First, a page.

Right now our entire country is mourning. Not because of COVID or some other catastrophe, but simply because an actress has died. Dame Barbara Windsor was and still is, considered to be a National Treasure. This is a concept, which to me, feels very British. It fascinates me how, having known so little of her work, I was still devastated when I walked into the kitchen this morning (afternoon) and heard tributes on the radio.
To me, she is just Peggy Mitchell. I’ve never watched any of the Carry On franchise (though I’m now planning a Brtitbox binge in her memory) or her other work, yet I had an attachment to this actress. In Barabra Windsor’s case, it may be how she died that makes me feel so close. Just last week marked 19 years since my own grandmother passed away from dementia, but I feel like there’s more to it.
We all know that soaps are a defining aspect of British culture. Before I was even aware of what Eastenders was, I knew of it. That classic ‘dun dun’ and birds-eye-view of The Thames is a sound and image we all know. And ‘get outta my pub!’ is a phrase everyone from my generation and older has heard many times. Soap Operas are simply a part of who we are and there’s no way of fully avoiding that.
However, it isn’t just soap actors that we regard as National Treasures. A few weeks back, I sat through this year’s Children in Need missing Sir Terry Wogan. Again, I barely knew his work but felt a sense of loss when he died and still do almost five years on. Every time I hear Tess Daly introducing the band on Strictly, I get frustrated that it isn’t Brucie describing them as a ‘wonderful, wonderful orchestra’. Yet I never knew of Sir Bruce Forsythe before Strictly Come Dancing. It’s genuinely terrifying to think how we’ll all react when Sir David Attenborough passes.
So much of British history is built on the concept of pride. And when googling the topic, it appears it’s something still at the forefront of many people’s minds. It’s constantly being researched and reported upon. There’s no doubt this sense of worthiness is dwindling. Just looking at the snippets of the articles that popped up from my search, I’ve learnt that the young no longer feel it and neither do Londoners. But it seems even if we no longer have faith in our government or the integrity of our country’s history, we’re all still united by our love for certain celebrities.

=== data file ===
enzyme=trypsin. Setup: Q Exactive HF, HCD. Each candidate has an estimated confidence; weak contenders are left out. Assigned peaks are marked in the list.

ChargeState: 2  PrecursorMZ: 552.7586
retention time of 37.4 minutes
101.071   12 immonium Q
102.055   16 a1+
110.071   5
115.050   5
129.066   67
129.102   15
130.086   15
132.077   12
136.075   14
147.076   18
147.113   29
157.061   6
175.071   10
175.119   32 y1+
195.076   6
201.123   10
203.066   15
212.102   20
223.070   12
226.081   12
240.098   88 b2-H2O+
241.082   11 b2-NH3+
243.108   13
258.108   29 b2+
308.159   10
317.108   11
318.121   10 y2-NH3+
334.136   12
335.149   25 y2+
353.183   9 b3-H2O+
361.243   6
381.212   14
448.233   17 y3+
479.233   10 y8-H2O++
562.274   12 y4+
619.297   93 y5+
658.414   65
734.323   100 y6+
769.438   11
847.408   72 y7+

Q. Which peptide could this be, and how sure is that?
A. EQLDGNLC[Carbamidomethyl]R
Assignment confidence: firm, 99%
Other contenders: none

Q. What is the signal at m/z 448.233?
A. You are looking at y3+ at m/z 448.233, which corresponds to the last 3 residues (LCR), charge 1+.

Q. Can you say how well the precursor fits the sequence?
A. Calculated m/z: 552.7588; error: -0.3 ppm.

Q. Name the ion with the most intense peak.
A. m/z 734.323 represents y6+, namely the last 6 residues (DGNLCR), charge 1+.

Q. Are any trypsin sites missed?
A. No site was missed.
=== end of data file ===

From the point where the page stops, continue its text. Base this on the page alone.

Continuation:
This was just something that entered my mind tonight, it’s not something I’ve done extensive research into. But the concept of ‘National Treasures’ really intrigues me. What does it take for a person to become loved by an entire nation? Is it their level of success and achievements? Their personality? Their level of relatability? Or is it just totally random?
I guess a good way of judging what we, as a nation, hold dear, is looking back at the 2012 Olympics’ Opening Ceremony. Key aspects of the ceremony included: the industrial revolution, the NHS, literature, music and the invention of the World Wide Web. Even the beloved TARDIS made a brief appearance (though it should have been more prominent for sure!). David Beckham delivered the torch and James Bond accompanied the Queen. The official ceremony began with a four-minute-long film that even featured the classic Eastenders’ Thames shot and ‘dun dun’ and it was closed by Sir Paul McCartney.
Admittedly this took place eight and a half years ago now. Culture has evolved a lot since then. But it seems there are some things that just never lose their value. Some people who always remain loved. Dame Barbara Windsor is definitely one of them. And, especially in times like these, that’s what we need to remember. This was never meant to become political, however, it is losses like these that remind us just how key the arts are to our culture and our livelihood. I mean, without people like Babs, would we really be who we are?